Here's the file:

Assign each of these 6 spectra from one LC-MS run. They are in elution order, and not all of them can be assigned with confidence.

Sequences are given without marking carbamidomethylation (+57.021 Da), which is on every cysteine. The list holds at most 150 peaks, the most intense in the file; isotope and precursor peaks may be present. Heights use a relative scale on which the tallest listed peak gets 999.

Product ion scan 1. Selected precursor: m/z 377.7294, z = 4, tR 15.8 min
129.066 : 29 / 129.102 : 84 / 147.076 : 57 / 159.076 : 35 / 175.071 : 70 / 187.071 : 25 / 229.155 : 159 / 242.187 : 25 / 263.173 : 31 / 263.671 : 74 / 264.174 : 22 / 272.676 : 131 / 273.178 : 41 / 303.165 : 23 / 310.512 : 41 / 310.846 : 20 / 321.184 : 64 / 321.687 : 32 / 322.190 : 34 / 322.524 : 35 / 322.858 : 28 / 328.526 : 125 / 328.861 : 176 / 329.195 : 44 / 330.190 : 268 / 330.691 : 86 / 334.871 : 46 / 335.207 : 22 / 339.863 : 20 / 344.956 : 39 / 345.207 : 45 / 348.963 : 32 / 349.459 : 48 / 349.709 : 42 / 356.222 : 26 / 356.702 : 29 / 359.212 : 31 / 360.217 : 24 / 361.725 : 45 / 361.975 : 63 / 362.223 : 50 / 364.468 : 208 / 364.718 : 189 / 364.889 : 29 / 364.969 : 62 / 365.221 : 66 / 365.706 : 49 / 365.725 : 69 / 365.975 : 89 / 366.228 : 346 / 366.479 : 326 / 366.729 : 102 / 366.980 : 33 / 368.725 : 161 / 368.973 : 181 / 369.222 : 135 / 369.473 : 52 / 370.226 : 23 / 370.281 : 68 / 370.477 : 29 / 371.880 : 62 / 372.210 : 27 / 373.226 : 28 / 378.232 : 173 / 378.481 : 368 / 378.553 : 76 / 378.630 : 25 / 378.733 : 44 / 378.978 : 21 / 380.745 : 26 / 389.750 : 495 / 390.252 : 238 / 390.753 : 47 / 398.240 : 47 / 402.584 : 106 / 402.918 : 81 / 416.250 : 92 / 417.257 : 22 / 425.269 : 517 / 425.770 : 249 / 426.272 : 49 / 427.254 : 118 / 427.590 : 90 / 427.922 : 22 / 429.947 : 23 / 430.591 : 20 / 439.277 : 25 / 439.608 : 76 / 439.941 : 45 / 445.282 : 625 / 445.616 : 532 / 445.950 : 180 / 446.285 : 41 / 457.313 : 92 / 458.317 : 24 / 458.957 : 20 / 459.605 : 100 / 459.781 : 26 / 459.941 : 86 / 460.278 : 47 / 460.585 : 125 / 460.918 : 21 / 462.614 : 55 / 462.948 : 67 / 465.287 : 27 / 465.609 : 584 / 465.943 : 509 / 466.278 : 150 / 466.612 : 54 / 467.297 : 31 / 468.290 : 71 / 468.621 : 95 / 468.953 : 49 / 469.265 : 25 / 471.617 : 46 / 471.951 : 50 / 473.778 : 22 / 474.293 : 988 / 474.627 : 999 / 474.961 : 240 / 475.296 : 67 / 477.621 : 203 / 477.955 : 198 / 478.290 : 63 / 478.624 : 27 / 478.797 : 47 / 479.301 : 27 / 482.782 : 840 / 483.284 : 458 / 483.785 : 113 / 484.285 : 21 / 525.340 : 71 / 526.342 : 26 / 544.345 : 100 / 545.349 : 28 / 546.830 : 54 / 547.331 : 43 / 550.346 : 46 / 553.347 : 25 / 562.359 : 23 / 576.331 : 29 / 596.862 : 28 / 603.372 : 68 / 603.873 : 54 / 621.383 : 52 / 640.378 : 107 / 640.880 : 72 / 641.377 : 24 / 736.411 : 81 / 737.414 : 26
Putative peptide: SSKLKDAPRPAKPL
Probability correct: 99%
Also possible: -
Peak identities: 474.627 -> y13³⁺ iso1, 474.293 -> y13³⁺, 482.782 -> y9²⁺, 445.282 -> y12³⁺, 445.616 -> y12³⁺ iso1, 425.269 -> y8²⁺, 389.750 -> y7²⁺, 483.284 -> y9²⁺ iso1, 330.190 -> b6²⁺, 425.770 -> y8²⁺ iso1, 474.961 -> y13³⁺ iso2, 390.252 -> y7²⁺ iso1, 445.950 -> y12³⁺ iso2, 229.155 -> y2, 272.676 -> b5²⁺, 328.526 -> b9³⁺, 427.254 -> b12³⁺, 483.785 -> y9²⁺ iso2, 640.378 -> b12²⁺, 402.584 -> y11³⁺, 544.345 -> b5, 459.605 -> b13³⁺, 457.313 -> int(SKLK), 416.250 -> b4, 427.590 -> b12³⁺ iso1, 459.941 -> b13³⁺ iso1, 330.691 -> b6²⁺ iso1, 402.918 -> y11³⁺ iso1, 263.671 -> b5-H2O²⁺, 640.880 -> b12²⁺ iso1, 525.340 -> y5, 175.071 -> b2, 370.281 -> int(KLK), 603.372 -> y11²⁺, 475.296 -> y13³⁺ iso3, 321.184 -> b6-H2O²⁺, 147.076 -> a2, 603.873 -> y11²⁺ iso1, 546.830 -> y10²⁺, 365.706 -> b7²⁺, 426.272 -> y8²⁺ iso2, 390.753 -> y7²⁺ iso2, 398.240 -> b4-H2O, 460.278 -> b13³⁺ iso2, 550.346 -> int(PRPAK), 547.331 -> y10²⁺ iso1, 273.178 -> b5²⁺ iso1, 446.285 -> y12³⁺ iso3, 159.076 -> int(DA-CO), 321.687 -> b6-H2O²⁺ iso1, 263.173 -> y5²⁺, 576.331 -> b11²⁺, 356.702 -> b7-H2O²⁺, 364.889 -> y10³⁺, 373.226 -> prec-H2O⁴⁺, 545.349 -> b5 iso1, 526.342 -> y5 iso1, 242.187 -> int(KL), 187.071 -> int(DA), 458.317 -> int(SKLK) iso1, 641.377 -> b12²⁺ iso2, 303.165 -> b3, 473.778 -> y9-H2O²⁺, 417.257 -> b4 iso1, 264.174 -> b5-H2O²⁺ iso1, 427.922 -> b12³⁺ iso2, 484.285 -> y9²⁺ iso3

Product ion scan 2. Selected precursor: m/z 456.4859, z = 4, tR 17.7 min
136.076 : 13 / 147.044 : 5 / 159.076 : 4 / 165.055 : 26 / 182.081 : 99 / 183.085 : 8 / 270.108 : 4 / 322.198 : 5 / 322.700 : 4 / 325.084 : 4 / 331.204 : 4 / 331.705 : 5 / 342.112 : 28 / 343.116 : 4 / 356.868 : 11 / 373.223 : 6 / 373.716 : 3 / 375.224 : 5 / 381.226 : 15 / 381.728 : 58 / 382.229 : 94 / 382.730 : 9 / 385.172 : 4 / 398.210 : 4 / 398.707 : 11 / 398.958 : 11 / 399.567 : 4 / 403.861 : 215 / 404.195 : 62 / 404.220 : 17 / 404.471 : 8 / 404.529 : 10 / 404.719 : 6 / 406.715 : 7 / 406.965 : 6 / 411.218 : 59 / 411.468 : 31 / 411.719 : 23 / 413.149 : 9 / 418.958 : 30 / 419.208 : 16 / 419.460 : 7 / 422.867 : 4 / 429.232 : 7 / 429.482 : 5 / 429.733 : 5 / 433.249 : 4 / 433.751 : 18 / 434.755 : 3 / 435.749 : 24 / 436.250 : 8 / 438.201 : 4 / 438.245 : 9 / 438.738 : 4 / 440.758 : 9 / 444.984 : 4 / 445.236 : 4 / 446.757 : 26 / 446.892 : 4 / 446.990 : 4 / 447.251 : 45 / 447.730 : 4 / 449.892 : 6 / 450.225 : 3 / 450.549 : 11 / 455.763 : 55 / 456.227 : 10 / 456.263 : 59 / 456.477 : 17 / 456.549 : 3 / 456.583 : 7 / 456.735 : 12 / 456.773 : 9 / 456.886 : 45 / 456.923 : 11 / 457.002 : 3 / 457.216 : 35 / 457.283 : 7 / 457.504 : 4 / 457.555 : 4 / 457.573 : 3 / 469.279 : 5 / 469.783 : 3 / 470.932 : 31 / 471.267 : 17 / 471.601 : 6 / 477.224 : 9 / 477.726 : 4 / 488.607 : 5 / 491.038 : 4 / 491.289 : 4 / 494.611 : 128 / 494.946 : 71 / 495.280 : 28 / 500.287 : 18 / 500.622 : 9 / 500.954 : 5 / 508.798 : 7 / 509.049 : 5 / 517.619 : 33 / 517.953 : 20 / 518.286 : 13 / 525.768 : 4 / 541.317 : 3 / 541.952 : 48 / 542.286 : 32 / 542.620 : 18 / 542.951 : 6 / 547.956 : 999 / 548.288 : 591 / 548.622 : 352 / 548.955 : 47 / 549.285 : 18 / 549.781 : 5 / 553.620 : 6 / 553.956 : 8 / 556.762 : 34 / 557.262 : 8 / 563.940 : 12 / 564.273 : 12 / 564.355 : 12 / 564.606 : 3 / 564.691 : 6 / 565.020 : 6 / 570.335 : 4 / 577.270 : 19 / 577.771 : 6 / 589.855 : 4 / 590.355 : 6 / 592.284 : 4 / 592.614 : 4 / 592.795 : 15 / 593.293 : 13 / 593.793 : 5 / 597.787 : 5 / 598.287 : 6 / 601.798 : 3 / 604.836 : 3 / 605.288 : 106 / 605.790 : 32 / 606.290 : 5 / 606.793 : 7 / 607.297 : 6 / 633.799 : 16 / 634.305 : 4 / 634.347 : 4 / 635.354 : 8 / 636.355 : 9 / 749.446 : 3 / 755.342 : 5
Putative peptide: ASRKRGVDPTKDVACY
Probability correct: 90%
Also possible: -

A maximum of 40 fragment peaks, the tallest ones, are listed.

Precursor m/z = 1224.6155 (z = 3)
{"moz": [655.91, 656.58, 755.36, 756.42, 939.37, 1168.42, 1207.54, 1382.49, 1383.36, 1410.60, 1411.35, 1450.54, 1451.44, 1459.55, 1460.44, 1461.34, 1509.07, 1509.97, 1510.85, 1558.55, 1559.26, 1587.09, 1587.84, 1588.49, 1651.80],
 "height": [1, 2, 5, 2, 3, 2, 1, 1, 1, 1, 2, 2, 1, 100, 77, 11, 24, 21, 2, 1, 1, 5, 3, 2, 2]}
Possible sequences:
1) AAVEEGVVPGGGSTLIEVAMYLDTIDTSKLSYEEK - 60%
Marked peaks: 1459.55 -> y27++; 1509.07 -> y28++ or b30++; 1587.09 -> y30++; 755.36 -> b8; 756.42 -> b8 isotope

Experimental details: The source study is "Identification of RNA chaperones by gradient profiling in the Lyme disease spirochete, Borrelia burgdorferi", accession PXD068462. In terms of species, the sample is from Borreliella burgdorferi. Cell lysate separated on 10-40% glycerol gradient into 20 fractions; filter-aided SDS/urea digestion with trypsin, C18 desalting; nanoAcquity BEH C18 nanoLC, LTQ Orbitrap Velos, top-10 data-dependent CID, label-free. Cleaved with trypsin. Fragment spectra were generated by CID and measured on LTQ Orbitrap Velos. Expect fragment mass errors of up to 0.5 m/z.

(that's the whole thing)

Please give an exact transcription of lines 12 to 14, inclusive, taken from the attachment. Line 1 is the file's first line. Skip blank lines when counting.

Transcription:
Probability correct: 90%
Also possible: -

A maximum of 40 fragment peaks, the tallest ones, are listed.